13 Citations

Journal ArticleDOI: 10.1080/09588221.2020.1750430
Peijian Paul Sun1, Bing Mei2Institutions (2)
Abstract: This study focuses on preservice Chinese-as-a-second/foreign-language (L2 Chinese) teachers with a theoretical perspective based on prior technology acceptance research in the educational context, ...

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Topics: Foreign language (57%), Context (language use) (54%), Educational technology (53%) ... show more

8 Citations

Open accessJournal ArticleDOI: 10.3390/SU13094639
Xinyi Huang1, Di Zou1, Gary Cheng1, Haoran XieInstitutions (1)
21 Apr 2021-Sustainability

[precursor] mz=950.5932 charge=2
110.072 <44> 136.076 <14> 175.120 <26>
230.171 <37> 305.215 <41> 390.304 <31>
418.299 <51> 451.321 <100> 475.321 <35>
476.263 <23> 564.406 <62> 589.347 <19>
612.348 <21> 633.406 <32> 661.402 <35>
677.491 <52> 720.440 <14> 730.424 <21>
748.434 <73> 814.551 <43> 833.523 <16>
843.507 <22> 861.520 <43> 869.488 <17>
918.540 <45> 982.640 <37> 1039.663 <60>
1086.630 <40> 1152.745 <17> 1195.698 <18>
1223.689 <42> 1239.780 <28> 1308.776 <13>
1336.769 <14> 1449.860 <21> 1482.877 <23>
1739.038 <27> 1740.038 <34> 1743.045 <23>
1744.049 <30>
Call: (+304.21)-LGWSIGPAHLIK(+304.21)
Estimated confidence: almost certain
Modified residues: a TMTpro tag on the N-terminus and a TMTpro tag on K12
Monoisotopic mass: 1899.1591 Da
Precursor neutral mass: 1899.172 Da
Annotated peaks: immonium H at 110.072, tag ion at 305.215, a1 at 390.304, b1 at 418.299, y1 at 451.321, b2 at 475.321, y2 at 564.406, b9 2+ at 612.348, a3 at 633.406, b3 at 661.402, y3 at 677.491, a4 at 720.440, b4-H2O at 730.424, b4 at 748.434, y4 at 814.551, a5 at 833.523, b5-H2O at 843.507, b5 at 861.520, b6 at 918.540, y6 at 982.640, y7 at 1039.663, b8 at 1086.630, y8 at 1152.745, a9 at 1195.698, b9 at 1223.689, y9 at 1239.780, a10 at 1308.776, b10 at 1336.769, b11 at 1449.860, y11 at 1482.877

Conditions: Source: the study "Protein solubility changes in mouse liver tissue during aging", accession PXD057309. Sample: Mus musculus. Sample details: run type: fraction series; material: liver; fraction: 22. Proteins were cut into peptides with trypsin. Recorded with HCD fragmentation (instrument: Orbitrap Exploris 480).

Abstract: This paper provided a systematic review of previous Augmented Reality (AR) and Virtual Reality (VR) studies on language learning. A total of 88 articles were selected and analyzed from five perspectives: their ways of integrating AR or VR tools in language learning; main users of AR and VR technologies; major research findings; why AR and VR tools are effective in promoting language learning; and the implications. It was found that (1) immersing learners into virtual worlds is the main approach to language learning in AR and VR studies; (2) university students were the main users of AR/VR technologies; (3) the major research findings concerning the benefits of AR and VR included improvement of students’ learning outcomes, enhancement of motivation, and positive perceptions towards using AR and VR; (4) AR and VR tools promoted language learning through providing immersive learning experience, enhancing motivation, creating interaction, and reducing learning anxiety; and (5) implications identified from previous research include the need of providing training for teachers, enlarging sample sizes, and exploring learner factors such as learner engagement and satisfaction.